Come the New Year, we all reflect on our past and future, and come up with resolutions that we resolve to implement to better our lives. A few of these resolutions make the top list every year:
Spending more time with family and friends
Quitting vices – smoking, drinking, biting nails, etc.
Enjoying life more
Getting out of debt
An admirable list, and we have good intentions of carrying out our resolutions when we begin the New Year, but how many of us actually implement and carry through those resolutions.
Why is it that many of us can’t keep the promises that we make to ourselves?
I’m sure the reasons vary, but there are five root problems that doom us to failure, often before we even start.
1. Not being specific enough with your intentions – How can you do something you are not clear about? When something is vague, there is no intention behind it. If you say your resolution is to lose weight, then be specific. Say, I will lose twenty pounds in four months. Clarity fosters a state of intention.
2. Setting your goals too large – Setting unreachable goals is a sure failure. Frustration sets in, discouraging you from continuing. Set a resolution that is the right gradient for you, ensuring you reach that resolution.
3. Not setting your priorities straight – You must prioritize your tasks because if your resolutions are not high enough on your to-do-list, they will inevitably be omitted and then deleted. Survival tasks are foremost, but prioritize your resolutions as high as possible, to see they get accomplished.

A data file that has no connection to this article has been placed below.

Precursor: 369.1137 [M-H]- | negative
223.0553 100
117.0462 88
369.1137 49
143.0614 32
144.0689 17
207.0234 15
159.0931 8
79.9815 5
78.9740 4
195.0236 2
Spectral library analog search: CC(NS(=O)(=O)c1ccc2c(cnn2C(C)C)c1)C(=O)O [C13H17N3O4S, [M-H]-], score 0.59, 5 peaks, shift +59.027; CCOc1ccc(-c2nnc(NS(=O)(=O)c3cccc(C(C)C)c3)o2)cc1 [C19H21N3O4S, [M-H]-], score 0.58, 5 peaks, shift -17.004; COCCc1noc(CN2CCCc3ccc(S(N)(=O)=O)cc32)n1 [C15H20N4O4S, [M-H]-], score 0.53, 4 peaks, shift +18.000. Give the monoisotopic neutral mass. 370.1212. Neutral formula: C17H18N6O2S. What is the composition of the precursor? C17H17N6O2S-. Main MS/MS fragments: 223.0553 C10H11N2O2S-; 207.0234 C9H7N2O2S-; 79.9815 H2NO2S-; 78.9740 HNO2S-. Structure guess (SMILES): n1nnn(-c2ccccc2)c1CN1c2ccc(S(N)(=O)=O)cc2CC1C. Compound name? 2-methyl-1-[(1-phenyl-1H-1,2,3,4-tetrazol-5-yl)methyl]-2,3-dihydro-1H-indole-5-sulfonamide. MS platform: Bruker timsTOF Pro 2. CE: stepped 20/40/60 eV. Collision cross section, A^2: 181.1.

4. Fluctuations in our resolve – There are times when we feel we can conquer the world, yet other times, we can barely lift ourselves from the bed. At the best of times, it is hard to motivate ourselves to carry out our resolutions, so when our will power is extra low, we often resign in our tasks. Remember to ask others for help. A friend, family member, or co-worker can help motivate you on those days when your willpower is low.
5. Amount of time won’t permit it – You can do anything you set your mind to do, but realistically, how much time and energy do you have to devote to your resolution? Time is a scarce commodity for many. Obligations to family, friends, a job, and even to yourself will interfere with the quantity and quality of time spent for your resolutions. Set realistic time expectations. If you only have an extra half hour every day available then don’t plan to use two hours for a resolution. Less time will make your progress slower but you will eventually arrive at your destination.
Paying attention to these five points will help you to formulate realistic resolutions and encourage your intentions of completing them.
There is nothing wrong with reaching for the stars but plan realistic steps of how to get up there.
I wish you all a happy and healthy New Year, and may you succeed in reaching your resolutions in 2012!